Council Updated On Pop-Up Week; No State Safety Declaration Planned

OCEAN CITY — With the unsanctioned pop-up special event looming, the Mayor and Council this week got a briefing on a recent meeting of the motorized special event task force meeting.

The motorized special event task force convened late last month for the last time before the expected pop-up car rally at the end of September. During the year since the last troublesome pop-up event last September, plans on how to combat some of the lawlessness and reckless behavior associated with the event have been debated at various levels including the police commission, the motorized special event task force and with the Mayor and Council.

On Tuesday, Mayor Rick Meehan briefed the council on the most recent task force meeting. Last year, the town ramped up its towing ordinance with broader guidelines for legitimate tows of vehicles deemed not street-legal and heftier fees. On Tuesday, Councilman Mark Paddack said it appears the fleet of available tow companies and tow trucks falls short of the goal.

“I’m seeing where there are 20 tow companies with 40 tow trucks lined up,” he said. “I’ve heard some complaints from some tow companies that they were being excluded for various reasons. I would think we would need more than 40 tow trucks available.”

Meehan pointed out the 20 companies and 40 available tow trucks were for Ocean City alone. He said there will be more tow companies operating that week in the county at-large and surrounding areas.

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Paddack also pointed out there were discussions after last year’s unsanctioned event about the state declaring a highway traffic safety week during the unsanctioned pop-up event later this month in order to increase law enforcement visibility around the state and along the routes leading to Ocean City and the resort area.

“We’ve been planning for this for a year,” he said. “I thought we were going to petition the governor to declare a highway safety week proclamation for this week.”

Meehan said that official declaration never happened, but he has assurances from the state there will be high law enforcement presence on the roadways leading up to and during the pop-up event.

“We talked to the state, but they didn’t declare a traffic safety week,” he said. “We’ve been assured there will be a high visibility presence along the highways in and around Ocean City all week and throughout the Eastern Shore. Delaware has also said they are increasing the visibility presence throughout that week.”

Paddack said he hoped that was the case.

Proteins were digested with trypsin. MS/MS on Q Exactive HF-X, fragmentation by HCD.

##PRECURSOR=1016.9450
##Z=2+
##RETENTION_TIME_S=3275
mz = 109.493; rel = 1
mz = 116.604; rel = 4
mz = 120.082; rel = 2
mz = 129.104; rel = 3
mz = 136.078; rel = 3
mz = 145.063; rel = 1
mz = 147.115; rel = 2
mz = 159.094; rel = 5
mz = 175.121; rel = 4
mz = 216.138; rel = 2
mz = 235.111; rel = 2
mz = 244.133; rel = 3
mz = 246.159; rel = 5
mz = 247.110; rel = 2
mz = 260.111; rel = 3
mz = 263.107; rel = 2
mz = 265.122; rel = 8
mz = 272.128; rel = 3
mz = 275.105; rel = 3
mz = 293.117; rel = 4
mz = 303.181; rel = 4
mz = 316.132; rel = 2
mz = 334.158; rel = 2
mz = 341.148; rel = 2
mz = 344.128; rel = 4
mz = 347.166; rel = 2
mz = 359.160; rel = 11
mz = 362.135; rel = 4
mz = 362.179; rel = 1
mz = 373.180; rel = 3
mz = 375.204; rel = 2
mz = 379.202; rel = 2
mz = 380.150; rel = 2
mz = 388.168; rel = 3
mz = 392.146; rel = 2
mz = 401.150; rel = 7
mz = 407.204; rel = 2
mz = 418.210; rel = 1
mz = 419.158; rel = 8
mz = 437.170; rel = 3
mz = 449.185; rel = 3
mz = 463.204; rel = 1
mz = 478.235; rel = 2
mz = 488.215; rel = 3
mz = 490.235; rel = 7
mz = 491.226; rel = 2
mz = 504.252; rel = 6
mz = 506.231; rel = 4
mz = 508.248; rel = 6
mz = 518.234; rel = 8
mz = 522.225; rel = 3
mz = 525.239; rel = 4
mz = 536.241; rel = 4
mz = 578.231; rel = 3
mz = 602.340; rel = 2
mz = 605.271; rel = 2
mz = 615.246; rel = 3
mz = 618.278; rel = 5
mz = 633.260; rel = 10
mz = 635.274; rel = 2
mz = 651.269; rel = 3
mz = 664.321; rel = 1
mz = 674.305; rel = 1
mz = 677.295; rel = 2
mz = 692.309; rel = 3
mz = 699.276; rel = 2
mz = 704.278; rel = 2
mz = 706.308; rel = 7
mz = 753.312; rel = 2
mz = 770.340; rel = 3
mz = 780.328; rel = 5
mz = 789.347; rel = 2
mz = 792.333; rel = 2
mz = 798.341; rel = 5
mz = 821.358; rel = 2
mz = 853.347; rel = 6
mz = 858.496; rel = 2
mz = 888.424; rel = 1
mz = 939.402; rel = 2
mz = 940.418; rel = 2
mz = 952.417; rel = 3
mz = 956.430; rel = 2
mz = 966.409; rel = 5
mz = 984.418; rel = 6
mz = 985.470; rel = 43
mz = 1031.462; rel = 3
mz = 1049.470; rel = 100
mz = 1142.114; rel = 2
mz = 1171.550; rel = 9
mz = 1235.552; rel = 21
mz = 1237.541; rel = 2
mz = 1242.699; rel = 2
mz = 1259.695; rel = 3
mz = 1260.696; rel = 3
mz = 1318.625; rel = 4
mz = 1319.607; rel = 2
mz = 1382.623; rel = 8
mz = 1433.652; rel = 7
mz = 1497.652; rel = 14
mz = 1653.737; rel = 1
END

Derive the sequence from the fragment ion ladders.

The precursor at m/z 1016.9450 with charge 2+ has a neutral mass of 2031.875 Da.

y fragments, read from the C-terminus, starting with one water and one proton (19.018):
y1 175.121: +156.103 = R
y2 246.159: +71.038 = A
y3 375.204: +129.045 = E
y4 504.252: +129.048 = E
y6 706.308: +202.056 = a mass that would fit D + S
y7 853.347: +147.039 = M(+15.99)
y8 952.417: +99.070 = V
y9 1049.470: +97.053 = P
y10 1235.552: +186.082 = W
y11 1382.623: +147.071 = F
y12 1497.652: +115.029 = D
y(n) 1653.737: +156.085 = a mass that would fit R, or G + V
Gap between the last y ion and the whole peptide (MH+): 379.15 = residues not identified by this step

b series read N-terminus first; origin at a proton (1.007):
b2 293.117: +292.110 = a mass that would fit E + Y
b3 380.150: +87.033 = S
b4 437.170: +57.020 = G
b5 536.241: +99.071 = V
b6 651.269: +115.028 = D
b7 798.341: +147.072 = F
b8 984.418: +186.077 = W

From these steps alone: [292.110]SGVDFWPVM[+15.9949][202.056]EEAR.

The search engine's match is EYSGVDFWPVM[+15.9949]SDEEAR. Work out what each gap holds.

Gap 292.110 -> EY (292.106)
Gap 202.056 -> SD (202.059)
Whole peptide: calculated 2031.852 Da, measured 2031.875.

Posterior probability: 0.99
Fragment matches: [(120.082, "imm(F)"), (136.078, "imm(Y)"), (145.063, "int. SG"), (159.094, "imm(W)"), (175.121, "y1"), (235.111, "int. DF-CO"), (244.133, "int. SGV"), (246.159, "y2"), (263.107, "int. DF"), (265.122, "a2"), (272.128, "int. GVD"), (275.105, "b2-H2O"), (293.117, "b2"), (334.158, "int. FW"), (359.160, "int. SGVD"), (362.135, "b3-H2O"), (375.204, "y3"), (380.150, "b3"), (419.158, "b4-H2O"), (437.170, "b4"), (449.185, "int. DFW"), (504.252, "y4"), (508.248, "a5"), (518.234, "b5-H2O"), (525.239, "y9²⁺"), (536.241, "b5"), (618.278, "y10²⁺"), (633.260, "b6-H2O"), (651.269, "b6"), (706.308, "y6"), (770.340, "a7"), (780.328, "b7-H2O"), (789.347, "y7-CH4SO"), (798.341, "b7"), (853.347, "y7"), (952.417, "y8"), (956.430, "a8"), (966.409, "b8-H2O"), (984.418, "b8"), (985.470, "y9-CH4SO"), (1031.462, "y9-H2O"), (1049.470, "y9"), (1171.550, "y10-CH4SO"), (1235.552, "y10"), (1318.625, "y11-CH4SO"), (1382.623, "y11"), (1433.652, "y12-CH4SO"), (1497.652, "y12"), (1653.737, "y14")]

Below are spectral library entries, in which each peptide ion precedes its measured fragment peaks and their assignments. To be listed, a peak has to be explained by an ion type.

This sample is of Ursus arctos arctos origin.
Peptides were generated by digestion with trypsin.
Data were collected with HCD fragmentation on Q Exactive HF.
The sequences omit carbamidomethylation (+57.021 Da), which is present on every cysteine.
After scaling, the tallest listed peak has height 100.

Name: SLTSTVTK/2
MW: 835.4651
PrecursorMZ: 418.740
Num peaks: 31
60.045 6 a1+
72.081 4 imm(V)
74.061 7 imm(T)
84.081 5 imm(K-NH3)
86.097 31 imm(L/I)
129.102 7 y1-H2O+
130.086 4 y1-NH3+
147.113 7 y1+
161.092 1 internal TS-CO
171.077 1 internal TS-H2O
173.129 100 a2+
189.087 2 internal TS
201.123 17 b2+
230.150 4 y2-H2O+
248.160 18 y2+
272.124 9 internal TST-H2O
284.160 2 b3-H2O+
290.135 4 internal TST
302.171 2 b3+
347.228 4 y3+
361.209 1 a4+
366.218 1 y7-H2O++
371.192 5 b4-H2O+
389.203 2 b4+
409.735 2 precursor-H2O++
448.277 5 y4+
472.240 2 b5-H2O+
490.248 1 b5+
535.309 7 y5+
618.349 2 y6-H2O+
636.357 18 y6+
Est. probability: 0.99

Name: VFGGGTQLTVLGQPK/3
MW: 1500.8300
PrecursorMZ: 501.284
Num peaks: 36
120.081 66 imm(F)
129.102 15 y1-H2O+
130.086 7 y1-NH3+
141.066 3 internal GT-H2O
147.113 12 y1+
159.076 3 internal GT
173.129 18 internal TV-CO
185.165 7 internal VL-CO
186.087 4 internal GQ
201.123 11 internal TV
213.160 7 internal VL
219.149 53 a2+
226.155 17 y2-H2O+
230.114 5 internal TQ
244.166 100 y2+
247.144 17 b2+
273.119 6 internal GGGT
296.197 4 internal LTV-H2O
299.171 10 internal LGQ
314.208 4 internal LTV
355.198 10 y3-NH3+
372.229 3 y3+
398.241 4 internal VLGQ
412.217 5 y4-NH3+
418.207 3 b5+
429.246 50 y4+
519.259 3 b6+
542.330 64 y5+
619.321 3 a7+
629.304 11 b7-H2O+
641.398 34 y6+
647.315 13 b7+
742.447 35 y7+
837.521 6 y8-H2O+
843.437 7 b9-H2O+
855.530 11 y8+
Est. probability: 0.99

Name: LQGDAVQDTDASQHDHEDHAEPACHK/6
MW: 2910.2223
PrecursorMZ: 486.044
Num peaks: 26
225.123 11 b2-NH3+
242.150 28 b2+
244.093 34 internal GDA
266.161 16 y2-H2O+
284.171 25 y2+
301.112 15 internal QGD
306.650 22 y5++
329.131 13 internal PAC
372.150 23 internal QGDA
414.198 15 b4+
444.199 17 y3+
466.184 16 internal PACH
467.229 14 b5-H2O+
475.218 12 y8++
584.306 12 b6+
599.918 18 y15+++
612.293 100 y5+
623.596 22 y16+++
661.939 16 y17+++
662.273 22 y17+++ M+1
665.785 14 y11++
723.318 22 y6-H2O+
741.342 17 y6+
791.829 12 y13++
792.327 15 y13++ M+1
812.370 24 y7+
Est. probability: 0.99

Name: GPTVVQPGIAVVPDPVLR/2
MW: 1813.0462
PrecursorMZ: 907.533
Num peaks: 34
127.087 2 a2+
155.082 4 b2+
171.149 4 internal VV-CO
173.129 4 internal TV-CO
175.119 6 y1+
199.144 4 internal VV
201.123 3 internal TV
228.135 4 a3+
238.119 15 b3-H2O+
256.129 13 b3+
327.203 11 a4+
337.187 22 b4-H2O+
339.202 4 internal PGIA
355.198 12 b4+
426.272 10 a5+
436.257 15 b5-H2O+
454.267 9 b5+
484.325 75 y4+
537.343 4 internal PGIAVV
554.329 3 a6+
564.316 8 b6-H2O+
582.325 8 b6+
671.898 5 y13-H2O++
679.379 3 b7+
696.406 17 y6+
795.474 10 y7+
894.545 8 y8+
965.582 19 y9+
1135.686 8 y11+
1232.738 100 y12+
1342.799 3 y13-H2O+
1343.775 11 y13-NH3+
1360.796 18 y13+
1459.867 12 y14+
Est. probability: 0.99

“I hope that our allied agencies and partners around the state can identify some of these vehicles and address some of the behavior before they even get to Ocean City,” he said.

After a particularly troublesome motorized special event season a few years back, Ocean City formed the task force to begin exploring strategies to combat some of the lawlessness and abject bad behavior associated with some of the participants. Out of those early sessions came the first iteration of special event zone with lower speed limits, enhanced enforcement powers, increased penalties and enhanced fines.

Those early sessions also led to an increased police presence in town during certain motorized events in partnership with allied law enforcement agencies along with a stronger partnership between the town and its residents and business owners. Still, those early measures, which did achieve some successes, were not enough to curtail some of the lawlessness and the reckless behavior continued and even worsened in some cases, particularly during the unsanctioned and social media-driven pop-up rally.

The special event zone, along with the expanded law enforcement presence, a stronger towing ordinance with stiff fines and penalties and the growing partnership with the private sector was successful in putting a lid on last September’s pop-up rally for a couple of days, but the event reached a crescendo on Saturday with lawlessness reaching new heights on the streets.

To that end, resort officials, the Ocean City Police Department (OCPD) and its allied partners, state officials, the Worcester County State’s Attorney’s Office and the private sector have working publicly and privately over the last year to form strategies to better curtail the event.

During the fall motorized special events, including the pop-up rally, the special event zone will be deployed throughout Worcester County and not just in the resort and the area around West Ocean City and Ocean Pines, for example. The enhanced towing ordinance with increased fines will be deployed again and strictly enforced. Traffic patterns will be altered at times during the events and speed bumps or speed humps will be deployed in certain residential communities.

About The Author: Shawn Soper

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Shawn Soper has been with The Dispatch since 2000. He began as a staff writer covering various local government beats and general stories. His current positions include managing editor and sports editor. Growing up in Baltimore before moving to Ocean City full time three decades ago, Soper graduated from Loch Raven High School in 1981 and from Towson University in 1985 with degrees in mass communications with a journalism concentration and history.